Erick H. Turner,1,2 An-Wen Chan,3 Dan A. Oren,4 Steven Bedrick1
Many clinical trials funded by the National Institutes of Health (NIH) are not published in a timely fashion. We sought to determine how many NIH-funded R01 clinical trials go unregistered.
We used the NIH RePORT database to identify R01 grants awarded from 2009 to 2013 for clinical trials by searching the (1) abstract field for “random%;” (2) the project terms field for “Randomized controlled trial(s),” “Randomized clinical trial(s) (RCTs),” “Randomized controlled clinical trial(s),” or “Randomized placebo controlled trial(s);” and (3) the NIH Spending Category field for “Clinical Trials.” We manually examined the context around term (1) and included only grants that clearly proposed new clinical trials; by the time of presentation, each full abstract will be rated by a second individual and rating discrepancies will be resolved by reaching a consensus. Using RePORT’s Clinical Studies tab, which links grants to ClinicalTrials.gov registrations, we identified trial grants that were linked to 1 or more registered trials. For grants lacking such links, we searched ClinicalTrials.gov by principal investigator last name and manually compared any matches with the index grant; we analyzed data for a random sample of 12 such unregistered grants but will report data for all “unregistered” clinical trial grants at the time of presentation.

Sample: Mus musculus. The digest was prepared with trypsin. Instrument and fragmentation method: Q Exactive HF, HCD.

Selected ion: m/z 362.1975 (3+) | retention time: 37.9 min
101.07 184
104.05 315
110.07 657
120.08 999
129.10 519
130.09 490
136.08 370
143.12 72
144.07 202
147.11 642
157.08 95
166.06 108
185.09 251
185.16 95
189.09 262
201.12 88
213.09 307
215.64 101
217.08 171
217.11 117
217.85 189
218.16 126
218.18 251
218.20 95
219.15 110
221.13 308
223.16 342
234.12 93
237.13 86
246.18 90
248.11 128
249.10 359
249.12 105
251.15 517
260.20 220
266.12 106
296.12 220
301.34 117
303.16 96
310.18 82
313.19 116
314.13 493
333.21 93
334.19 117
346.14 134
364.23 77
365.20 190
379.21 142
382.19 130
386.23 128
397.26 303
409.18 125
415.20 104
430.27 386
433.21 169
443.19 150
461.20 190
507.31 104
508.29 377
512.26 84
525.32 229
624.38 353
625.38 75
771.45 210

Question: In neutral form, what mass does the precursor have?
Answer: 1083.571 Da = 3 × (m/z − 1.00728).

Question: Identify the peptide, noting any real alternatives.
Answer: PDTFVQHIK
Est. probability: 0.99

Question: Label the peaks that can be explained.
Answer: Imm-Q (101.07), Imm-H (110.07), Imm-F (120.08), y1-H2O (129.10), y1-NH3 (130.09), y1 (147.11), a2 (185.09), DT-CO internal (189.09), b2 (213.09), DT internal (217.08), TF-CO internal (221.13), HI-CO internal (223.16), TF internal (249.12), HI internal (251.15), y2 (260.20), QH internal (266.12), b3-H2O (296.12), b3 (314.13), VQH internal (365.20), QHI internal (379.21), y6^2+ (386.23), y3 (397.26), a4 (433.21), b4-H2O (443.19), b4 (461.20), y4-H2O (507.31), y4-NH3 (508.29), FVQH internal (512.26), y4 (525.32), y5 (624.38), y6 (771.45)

Among 601 grants identified by search results, we excluded 116 after manual verification leaving 485 R01-funded clinical trials. The 485 grants were associated with 357 trial registrations. Excluding 24 redundant trials (those associated with the same grant) left 333 grants linked to 1 or more registered trials, suggesting a registration rate of 68.7%. However, among the random sample of 12 “unregistered” clinical trials, we were able to manually identify ClinicalTrials.gov registrations for 7.
The proportion of NIH-R01-funded clinical trials registered at ClinicalTrials.gov is at least 68.7% and is likely higher. Reasons for nonregistration could include failure to conduct the trial after funding, which we could not measure. The RePORT database is a resource that can be used by systematic reviewers seeking comprehensive inception cohorts of NIH-funded clinical trials.
1Oregon Health & Science University, Portland, OR, USA, firstname.lastname@example.org; 2Scientific Resource Center, Agency for Health Research Quality, Rockville, MD, USA; 3Women”s College Research Institute, Toronto, Ontario, Canada; 4Yale University, New Haven, CT, USA
Conflict of Interest Disclosures:
Dr Turner receives protected time for research from the Scientific Resource Center, which is supported by the Agency for Health Research Quality. No other disclosures were reported.
The authors thank Stuart Buck and Michael Stebbins, of the Arnold Foundation for discussions of the general idea of the study and Kevin Fain, Thiyagu Rajakannan, and Nicholas Ide, of ClinicalTrials.gov for discussions regarding link between ClinicalTrials.gov and RePORT.